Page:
The mandala is one such centring space for self and the soul. Mandala is a Sanskrit word for “magic circle”. For thousands of years the creation of mandalas, circular and often geometric designs, have been a part of spiritual practices. Almost every culture has revered the power of the circle and circular forms are found at scared sites throughout the world, Stonehenge and the circular maze at the base of Chartre Cathedral in France. Spiritual seekers have created mandalas to bring forth the sacred through images and have evoked the circle in ritual and art making for the purpose of transcendence, mindfulness, and wellness.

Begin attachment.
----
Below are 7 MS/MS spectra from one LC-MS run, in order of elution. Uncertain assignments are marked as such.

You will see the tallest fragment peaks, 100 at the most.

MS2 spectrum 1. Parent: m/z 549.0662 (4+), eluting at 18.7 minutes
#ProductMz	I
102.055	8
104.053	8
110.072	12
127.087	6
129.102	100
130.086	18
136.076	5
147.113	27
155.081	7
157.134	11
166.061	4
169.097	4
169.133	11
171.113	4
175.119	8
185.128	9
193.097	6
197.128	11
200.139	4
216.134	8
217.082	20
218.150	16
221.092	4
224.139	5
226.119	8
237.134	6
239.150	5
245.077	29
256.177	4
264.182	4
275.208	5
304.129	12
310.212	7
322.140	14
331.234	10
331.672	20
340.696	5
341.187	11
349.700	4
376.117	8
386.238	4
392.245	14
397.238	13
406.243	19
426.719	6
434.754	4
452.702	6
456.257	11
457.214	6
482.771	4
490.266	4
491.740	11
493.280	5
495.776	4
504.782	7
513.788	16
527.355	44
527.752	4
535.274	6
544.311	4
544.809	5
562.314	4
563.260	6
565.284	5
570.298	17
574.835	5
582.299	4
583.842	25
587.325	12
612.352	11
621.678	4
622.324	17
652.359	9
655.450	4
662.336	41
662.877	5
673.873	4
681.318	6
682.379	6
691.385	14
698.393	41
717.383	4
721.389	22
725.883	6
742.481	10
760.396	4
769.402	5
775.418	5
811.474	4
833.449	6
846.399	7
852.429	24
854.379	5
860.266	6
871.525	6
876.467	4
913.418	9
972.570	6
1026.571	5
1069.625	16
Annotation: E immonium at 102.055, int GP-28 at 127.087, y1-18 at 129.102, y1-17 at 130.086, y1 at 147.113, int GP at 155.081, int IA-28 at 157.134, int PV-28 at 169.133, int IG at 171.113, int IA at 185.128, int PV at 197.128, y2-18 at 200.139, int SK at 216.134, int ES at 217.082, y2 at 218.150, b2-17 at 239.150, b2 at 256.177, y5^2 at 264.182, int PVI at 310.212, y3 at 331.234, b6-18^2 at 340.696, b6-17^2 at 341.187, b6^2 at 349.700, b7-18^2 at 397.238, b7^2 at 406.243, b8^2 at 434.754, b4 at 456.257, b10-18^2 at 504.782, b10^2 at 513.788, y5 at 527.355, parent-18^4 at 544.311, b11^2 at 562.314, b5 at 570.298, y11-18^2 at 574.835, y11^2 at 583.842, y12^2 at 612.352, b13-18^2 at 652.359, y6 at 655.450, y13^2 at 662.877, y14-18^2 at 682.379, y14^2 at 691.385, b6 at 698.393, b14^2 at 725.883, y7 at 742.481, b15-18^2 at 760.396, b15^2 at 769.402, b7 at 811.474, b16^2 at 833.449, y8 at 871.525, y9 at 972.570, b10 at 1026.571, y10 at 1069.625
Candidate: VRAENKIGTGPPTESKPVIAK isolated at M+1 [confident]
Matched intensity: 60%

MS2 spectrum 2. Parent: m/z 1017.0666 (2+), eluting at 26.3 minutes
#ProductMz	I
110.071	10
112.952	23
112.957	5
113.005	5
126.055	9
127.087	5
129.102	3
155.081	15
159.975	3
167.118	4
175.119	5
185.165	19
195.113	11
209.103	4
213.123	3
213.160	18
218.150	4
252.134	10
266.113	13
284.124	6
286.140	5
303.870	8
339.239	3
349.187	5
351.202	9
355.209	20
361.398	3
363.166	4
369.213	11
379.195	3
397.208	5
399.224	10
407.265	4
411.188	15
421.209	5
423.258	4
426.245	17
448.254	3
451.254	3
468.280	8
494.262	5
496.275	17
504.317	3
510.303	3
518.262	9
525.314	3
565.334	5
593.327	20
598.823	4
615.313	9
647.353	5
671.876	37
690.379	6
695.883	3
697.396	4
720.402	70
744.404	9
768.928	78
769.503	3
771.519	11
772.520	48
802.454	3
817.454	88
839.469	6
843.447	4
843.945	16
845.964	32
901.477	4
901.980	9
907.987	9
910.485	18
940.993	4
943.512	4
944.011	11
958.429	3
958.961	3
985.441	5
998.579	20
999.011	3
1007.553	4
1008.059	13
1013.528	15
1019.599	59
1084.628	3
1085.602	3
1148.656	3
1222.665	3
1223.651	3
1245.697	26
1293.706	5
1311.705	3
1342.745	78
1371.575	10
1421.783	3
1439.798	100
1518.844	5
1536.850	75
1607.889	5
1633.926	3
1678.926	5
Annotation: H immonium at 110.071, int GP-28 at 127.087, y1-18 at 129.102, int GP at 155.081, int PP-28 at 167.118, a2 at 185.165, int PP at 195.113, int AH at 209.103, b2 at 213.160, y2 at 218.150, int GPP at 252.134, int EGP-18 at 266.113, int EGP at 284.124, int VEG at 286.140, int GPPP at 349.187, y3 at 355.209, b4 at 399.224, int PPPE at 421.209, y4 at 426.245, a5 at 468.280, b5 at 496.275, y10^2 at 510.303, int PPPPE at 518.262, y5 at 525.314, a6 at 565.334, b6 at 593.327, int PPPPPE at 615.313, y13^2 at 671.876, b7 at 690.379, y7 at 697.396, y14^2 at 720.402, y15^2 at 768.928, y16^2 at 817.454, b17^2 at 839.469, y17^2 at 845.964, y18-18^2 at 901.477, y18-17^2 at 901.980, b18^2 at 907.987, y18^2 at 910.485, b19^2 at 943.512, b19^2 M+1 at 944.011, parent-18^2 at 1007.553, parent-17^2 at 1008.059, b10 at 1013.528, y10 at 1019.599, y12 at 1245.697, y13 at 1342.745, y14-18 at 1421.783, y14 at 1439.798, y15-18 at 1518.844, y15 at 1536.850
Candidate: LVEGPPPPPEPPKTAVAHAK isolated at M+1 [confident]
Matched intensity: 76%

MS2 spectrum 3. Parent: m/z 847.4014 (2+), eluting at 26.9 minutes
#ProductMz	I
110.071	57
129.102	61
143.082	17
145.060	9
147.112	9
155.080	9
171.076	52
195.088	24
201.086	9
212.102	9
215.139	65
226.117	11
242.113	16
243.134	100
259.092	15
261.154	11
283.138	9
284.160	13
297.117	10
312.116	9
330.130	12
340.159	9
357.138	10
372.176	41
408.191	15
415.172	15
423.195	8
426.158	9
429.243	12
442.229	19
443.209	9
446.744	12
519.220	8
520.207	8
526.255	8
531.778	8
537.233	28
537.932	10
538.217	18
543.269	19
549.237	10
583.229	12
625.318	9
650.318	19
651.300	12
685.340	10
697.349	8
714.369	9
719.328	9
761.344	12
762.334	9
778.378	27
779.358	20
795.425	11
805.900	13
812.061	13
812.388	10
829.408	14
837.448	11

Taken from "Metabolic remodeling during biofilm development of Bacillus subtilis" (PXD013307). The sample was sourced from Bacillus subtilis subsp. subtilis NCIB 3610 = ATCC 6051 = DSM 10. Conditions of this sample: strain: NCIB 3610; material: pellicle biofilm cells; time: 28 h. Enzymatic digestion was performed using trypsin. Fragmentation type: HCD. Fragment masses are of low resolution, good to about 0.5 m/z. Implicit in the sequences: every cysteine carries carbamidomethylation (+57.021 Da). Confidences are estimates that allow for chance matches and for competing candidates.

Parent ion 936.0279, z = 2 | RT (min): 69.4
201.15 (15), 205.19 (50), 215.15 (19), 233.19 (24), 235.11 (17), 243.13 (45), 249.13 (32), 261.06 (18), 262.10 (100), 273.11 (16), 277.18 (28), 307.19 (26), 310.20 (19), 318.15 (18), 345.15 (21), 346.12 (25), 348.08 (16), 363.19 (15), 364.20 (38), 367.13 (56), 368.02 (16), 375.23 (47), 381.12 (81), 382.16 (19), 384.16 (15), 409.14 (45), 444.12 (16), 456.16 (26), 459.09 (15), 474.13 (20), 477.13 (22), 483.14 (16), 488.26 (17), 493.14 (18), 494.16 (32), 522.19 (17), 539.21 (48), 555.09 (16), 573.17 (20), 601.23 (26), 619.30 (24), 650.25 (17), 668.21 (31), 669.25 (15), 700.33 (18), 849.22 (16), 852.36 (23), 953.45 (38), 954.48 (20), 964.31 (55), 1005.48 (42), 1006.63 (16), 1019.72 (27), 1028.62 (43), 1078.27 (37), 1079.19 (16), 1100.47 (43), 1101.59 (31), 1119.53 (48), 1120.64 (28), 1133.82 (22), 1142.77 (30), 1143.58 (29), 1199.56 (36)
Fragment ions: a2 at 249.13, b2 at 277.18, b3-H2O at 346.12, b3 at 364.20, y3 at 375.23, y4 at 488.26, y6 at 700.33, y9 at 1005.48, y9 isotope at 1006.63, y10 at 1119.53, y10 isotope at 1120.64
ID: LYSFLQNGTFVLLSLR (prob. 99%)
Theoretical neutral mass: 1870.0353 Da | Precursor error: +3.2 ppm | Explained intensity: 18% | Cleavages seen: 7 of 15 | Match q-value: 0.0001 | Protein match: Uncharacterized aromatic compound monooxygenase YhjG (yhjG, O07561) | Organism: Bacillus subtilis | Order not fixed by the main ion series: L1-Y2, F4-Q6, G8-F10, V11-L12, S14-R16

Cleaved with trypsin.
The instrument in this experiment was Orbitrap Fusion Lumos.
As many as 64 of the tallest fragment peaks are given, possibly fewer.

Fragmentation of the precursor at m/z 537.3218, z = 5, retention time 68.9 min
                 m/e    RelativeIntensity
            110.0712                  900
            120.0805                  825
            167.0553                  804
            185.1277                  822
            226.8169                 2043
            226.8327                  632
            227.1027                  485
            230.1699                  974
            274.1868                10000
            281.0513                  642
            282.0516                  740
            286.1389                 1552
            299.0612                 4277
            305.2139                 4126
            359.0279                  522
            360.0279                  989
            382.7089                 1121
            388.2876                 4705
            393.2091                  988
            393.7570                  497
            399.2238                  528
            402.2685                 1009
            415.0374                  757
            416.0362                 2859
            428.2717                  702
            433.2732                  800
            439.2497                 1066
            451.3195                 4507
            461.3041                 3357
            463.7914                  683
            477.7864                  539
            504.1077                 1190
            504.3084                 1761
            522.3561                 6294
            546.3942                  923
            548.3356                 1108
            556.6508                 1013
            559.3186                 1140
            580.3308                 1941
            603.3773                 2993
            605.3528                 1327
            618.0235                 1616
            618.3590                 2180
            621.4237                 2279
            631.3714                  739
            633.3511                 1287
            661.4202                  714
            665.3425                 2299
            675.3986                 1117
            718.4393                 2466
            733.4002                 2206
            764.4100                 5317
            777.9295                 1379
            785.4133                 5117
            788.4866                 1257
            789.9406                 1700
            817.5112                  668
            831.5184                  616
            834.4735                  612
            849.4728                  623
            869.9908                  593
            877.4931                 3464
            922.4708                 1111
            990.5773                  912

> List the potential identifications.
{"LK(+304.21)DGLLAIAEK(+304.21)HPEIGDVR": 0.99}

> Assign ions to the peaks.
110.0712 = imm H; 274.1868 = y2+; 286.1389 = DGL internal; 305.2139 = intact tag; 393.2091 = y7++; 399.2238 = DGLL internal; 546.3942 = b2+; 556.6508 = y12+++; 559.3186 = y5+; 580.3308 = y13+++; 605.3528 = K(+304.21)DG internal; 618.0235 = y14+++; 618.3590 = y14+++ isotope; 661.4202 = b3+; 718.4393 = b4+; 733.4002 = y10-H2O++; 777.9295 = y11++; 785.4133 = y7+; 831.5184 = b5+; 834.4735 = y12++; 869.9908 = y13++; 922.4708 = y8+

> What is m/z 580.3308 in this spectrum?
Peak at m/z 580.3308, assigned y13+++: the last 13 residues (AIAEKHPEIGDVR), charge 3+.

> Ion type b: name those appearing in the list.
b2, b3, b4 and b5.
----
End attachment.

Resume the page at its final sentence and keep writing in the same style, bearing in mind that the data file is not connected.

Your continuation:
Making a mandala simply means creating an image within any circular space. self-created mandalas are reflections of your inner self in the moment and are symbolic of your potential for change and transformation. Carl Jung is credited with introducing the concept of the mandala to Western though the believed that mandalas represented one’s total personality.
Mandala making, whether drawing, painting or through three dimensional media, is often an experience similar to meditation.
“Most mandalas have an intuitive, irrational character and through their symbolical content, exert a retroactive influence on the unconscious. They therefore possess a magical significance, like icons, whose possible efficacy was never consciously felt by the patient.” Carl Gustav Jung